“Addy!” Mama yelled, she was standing on the porch waiting on me. I had been out for a jog and reached the porch just as she turned to go inside. “Oh, there you are! Come inside there is a boy here to see you.”
“A boy?” I asked, my eyes wide. I didn’t mean to say it out loud, but the shock completely did away with the filter between my mind and mouth. What kind of boy would be at my house to see me? My mind ran through the boys in my study group at the University, and I really had no idea who it could be.
“Shower and come right back. Your father is entertaining him in his study.” she ordered.
The dreaded study, I thought as I ran upstairs and did as I was told.
“Hi Adeline.” Asa Porter said. He was standing at the bottom of the stairs when I came down.
“Asa!” I squealed as I gave him a big friendly hug. I really was excited to see him. Of course Penn State’s most notorious homosexual would be the boy that got my Mama’s hopes up-- hoping that maybe I wouldn’t end up an old maid after all. “What brings you to good old Carolina?” I asked, putting on my most exaggerated and charming southern accent.
“Well,” he began, “I wanted to bring you a copy of last semester’s publication.”
I jerked the thin magazine from his hands and knew exactly at that moment why he had come so far. I held it in my hands, afraid to open it. By this time my father was standing by my side and I was shaking. I looked up at him, wide-eyed, and felt like I could faint.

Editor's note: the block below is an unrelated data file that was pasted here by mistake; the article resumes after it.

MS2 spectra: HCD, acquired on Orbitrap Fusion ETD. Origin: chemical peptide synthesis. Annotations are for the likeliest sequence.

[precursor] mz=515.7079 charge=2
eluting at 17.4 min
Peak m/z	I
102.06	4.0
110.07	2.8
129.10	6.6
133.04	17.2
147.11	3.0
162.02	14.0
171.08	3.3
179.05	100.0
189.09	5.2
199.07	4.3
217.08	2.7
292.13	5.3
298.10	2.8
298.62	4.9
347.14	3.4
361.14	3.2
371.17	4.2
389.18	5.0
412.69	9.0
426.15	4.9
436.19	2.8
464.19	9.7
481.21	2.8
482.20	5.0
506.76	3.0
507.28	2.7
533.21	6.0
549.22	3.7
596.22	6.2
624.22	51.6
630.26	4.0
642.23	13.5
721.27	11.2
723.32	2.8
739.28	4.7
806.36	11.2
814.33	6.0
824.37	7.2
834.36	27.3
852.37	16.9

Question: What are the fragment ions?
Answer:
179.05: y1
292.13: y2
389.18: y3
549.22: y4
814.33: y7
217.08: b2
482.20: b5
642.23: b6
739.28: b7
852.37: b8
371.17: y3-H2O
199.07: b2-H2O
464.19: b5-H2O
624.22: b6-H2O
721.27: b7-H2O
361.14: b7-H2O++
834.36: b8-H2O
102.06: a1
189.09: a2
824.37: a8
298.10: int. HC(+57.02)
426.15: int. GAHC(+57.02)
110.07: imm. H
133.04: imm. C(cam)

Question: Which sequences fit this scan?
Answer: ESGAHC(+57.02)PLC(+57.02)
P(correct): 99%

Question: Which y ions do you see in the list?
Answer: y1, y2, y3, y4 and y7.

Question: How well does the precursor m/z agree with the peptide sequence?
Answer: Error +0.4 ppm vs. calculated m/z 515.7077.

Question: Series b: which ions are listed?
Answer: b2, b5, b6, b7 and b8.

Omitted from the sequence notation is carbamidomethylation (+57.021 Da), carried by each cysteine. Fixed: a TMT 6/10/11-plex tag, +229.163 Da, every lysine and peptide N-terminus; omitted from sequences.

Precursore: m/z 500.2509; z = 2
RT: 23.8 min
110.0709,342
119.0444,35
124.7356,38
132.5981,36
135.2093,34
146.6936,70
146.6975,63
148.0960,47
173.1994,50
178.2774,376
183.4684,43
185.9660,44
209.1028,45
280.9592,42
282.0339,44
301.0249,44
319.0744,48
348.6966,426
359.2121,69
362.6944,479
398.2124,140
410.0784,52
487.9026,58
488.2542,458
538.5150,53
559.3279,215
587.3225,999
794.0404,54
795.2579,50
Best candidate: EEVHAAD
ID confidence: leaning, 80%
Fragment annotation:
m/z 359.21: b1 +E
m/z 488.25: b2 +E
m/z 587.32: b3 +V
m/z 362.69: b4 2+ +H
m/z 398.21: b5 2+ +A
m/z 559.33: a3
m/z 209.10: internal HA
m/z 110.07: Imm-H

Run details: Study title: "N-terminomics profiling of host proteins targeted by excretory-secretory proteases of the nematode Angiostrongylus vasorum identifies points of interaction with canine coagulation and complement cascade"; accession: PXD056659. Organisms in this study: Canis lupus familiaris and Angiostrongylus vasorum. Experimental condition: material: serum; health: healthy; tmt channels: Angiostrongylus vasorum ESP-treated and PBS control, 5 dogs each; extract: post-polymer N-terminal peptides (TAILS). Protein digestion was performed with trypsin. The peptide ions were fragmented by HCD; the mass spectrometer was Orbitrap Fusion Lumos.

“What it is?” Father asked, he was just as curious as I was scared.
“Adeline made the front page of our latest publication,” he announced. “This is unheard of for a freshman, Mr. Banks.” I sat down on the stairs, trying to comprehend the magnitude of the news. I opened it and saw my very first published byline. I couldn’t believe my eyes! I looked up at my father and if I didn't know any better I would have thought that he was beaming with pride.
By the end of the night, my face hurt from smiling so much. I hadn’t put the school magazine down, not even to eat dinner. Asa joined us and had his first taste of sweet tea. He commented at one point that Maria’s cooking had made the long trip worth every mile. I smiled, proud of everything about this unexpected night.
When I finally let the magazine leave my hands, it was to give Mama a chance to read my piece. I had taken an open and honest look at teen suicide, and although I had known it was thorough, I had no idea that it would earn me such acclaim. Mama commented on the facts throughout, she seemed shocked by the statistics, and a single tear rolled down her cheek. This was why I loved her so, she had the biggest heart I had ever seen. She cared about people’s feelings and about the world around her. I looked over at my father who was entertaining Asa with a monologue about some random topic, and I hoped that he was proud of me. I didn’t have the dreams and aspirations of being a doctor like Anna, didn’t follow in his footsteps and practice law, but instead I was making my own way. I hoped that he could forget our differences for just long enough to see that he had produced an amazing daughter. Maybe not the prettiest girl, maybe not the smartest girl, maybe not the most forgiving girl, but a special girl none-the-less. We met eyes from across the room, and although I didn't know why it mattered to me, I could see that he approved. For that moment I forgot about the fact that he had cheated on my mother and simply basked in the glow of his stunning smile.